At the same time, the majority ethnic Rakhine, who are Buddhist, also face entrenched poverty after decades of neglect by government. Overall, 78 per cent of the population lives in poverty making it the poorest state in Myanmar, which is the poorest country in Southeast Asia.

On June 13, 2017, news broke that Renata Lok-Dessallien, the United Nations top official in Myanmar, was being replaced. A BBC report at the time cited her shortcomings as a leader: there were tensions among her ‘dysfunctional’ team, and her approach was perceived as failing to give priority to the rights of the Rohingya. Lok-Dessallien was known for her co-operative − some say sympathetic − relationship with the government that sought to coax decision-makers into changing their behaviour, rather than the uncompromising and very public approach to human rights protection advocated by others. Her dismissal has been taken as a repudiation of her strategy. It has raised questions for aid donors and diplomats in Myanmar. Can the international community effect change in Rakhine? And if so, how could this be done in a country where the military still holds the levers of power?

27 August 2017

India Feels the Heat From China's Belt and Road

By Dhruva Jaishankar

In May, when China organised a major summit in Beijing around its ambitious Belt and Road Initiative (BRI, also known as 'One Belt, One Road', or OBOR), one invited country was completely absent: India. In response to queries, New Delhi issued only a short statement that underscored the benefits of 'enhanced physical connectivity' but listed a set of criteria that such initiatives must follow. These included avoiding 'unsustainable debt,' taking into account 'environment protection,' making a 'transparent assessment of project costs,' guaranteeing the transfer of 'skill and technology' to local communities, and respecting 'sovereignty and territorial integrity.'

The message was clear: BRI did not satisfy these requirements. India's concerns have since been partially echoed by other major countries and companies including the European Union, the United States, and Japan.

There are certainly reasons to be somewhat sceptical about BRI's future success. There are gaps between the sums promised and delivery on the ground. New investment commitments might bedeclining. Chinese companies have often struggled in new operating environments. Much of the financing has gone to pet projects or constituencies of local leaders. Chinese initiatives have sometimes resulted in popular protests (and occasionally violent opposition) in Myanmar, Thailand, Sri Lanka, Pakistan, Bangladesh, and East Africa. And Beijing's propensity to sweep many existing initiatives under the BRI umbrella or shower state support on nominally-linked projects tends to inflate its importance. Despite the bold public face, some Chinese analysts and businesspeople acknowledge these deficiencies in private.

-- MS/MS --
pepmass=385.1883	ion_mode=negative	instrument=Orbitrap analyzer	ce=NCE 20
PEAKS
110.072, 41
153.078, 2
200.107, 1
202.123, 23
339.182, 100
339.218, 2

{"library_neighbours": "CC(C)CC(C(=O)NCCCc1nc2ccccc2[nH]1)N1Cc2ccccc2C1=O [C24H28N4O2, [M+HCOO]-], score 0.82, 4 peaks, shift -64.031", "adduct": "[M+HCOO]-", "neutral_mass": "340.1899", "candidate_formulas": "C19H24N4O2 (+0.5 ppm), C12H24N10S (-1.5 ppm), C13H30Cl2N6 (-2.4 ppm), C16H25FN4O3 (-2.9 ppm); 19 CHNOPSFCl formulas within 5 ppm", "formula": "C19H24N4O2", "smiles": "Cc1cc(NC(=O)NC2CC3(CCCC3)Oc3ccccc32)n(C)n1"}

25 August 2017

Nepal-China-India: Three’s a Crowd?

By Narayani Basu

Time will tell how Kathmandu chooses to navigate strategic waters that have become undoubtedly tricky sailing. 

On August 23, Nepal’s Prime Minister Sher Bahadur Deuba will arrive in India to begin a four day state visit. The visit will be Deuba’s first trip abroad, and comes as the Himalayan nation struggles to find its footing in a regional rivalry that is literally and metaphorically bigger than Nepal itself. Since the standoff between India and China in Doklam — a hitherto little-known strip of land at the tri-junction between Bhutan, India and China — began in June this year, the question of where Nepal stands in the conflict has been worrying Kathmandu.

Theoretically speaking, Nepal’s preferred (and pragmatic) stance has been one of what it terms “equidistance” — essentially a fine balancing act between an erstwhile strategic protector and a new (and far richer) investor. In practice, of course, matters have been a little different, with ties between the two countries sliding backwards since 2015. India’s tactless (but unofficial) five-month blockade at the border with Nepal over its concerns about the rights of the Madhesi people saw bilateral relations take a severe hit, both economically and politically. Coupled with the earthquake that further crippled the Nepali economy in 2015, it was the perfect time for China to make its official entry. This it did in the form of massive investments in infrastructure, a trump card that it has played with unfailing success in smaller, poorer countries (and continents, in the case of Africa), which are always desperately in need of a helping hand. Not surprisingly, then, 2016 saw China sailing past India into the list of top assistance providers to Nepal, and with $3.8 billion being pledged by Beijing this year alone, India’s own commitments, at $317 million, are embarrassingly dwarfed. In a move that is very welcome to Nepal, feasibility studies are underway for a Beijing-backed railway connecting Kathmandu to Lhasa in Tibet, cutting straight through the formidable barrier of the Himalayas, at an estimated cost of $8 billion.

22 August 2017

Nepal's China Challenge


An unprepared Nepal has been blindsided by the glitter of proposed Chinese investments which could compromise its sovereignty

Nepal’s International Airport, even before Kathmandu gets a chance to introduce itself, a large flex-banner advertisement yells from the ground-floor landing: ‘shop from the ‘Made in China’ mall, only one-hundred-and-fifty kilometres away from Kathmandu.’ The mall called Gyidragon, which is a cross border-shopping platform working out of Gyirong port in China, holds special significance for the people of Nepal. During the Madhesi blockade of 2015, supplies were sent from the port to ease the distress in the country. The drift of this message is that distances between Nepal and its northern neighbour have collapsed: goods can travel either two days by road, or two days by train and China is willing to move mountains to come closer.